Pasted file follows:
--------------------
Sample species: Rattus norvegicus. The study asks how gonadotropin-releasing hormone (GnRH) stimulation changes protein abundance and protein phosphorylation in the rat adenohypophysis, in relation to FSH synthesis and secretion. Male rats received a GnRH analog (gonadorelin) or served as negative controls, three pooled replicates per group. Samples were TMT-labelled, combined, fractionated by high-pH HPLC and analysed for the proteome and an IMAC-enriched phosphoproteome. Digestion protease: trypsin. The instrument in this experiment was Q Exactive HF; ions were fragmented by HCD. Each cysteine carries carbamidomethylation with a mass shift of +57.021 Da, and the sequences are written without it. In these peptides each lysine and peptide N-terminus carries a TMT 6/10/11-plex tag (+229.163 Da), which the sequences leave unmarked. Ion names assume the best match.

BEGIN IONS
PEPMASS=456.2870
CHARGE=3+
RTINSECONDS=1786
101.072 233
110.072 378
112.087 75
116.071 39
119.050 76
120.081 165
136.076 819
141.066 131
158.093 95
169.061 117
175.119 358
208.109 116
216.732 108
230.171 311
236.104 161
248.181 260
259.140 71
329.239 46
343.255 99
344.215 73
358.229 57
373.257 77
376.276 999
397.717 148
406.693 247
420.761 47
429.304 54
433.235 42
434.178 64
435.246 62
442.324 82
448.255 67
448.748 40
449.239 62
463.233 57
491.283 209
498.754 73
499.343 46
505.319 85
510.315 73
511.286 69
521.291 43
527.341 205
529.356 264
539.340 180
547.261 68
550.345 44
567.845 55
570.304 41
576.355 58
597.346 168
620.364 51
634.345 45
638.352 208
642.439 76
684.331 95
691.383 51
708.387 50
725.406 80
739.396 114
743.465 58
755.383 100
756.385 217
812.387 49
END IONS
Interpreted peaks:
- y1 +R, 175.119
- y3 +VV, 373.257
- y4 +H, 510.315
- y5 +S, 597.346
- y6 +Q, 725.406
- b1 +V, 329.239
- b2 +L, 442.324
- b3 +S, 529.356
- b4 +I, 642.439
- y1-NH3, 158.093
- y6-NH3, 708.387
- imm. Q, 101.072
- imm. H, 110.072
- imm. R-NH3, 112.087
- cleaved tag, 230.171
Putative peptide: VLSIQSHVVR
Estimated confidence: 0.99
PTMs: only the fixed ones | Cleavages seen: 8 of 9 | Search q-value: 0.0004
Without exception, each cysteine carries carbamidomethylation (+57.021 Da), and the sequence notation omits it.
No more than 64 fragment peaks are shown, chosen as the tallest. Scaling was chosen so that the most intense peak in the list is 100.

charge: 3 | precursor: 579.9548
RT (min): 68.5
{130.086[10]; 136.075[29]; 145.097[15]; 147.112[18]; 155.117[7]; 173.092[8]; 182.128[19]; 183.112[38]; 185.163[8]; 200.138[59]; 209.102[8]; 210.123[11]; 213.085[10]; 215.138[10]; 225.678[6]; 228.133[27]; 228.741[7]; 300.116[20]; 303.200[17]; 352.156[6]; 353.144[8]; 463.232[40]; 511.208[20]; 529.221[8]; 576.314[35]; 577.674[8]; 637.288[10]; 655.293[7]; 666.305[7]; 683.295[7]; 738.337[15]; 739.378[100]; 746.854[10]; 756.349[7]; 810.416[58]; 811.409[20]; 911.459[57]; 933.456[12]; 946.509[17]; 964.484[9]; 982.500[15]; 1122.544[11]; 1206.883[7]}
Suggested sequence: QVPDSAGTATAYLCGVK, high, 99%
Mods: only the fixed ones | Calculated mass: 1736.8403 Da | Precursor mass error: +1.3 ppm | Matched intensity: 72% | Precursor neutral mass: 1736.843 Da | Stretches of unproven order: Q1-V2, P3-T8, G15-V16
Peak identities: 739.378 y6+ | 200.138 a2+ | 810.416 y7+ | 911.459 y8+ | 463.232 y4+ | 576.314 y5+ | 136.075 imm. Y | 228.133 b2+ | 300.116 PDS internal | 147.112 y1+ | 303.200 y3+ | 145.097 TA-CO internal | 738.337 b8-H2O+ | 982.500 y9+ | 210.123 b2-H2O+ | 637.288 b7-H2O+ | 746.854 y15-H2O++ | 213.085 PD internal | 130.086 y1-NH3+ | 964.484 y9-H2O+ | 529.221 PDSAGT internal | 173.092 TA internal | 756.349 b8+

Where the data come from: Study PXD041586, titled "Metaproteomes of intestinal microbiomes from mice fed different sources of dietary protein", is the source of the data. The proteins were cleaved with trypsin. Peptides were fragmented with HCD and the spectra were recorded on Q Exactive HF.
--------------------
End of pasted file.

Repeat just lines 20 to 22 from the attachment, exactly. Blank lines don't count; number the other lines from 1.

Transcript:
236.104 161
248.181 260
259.140 71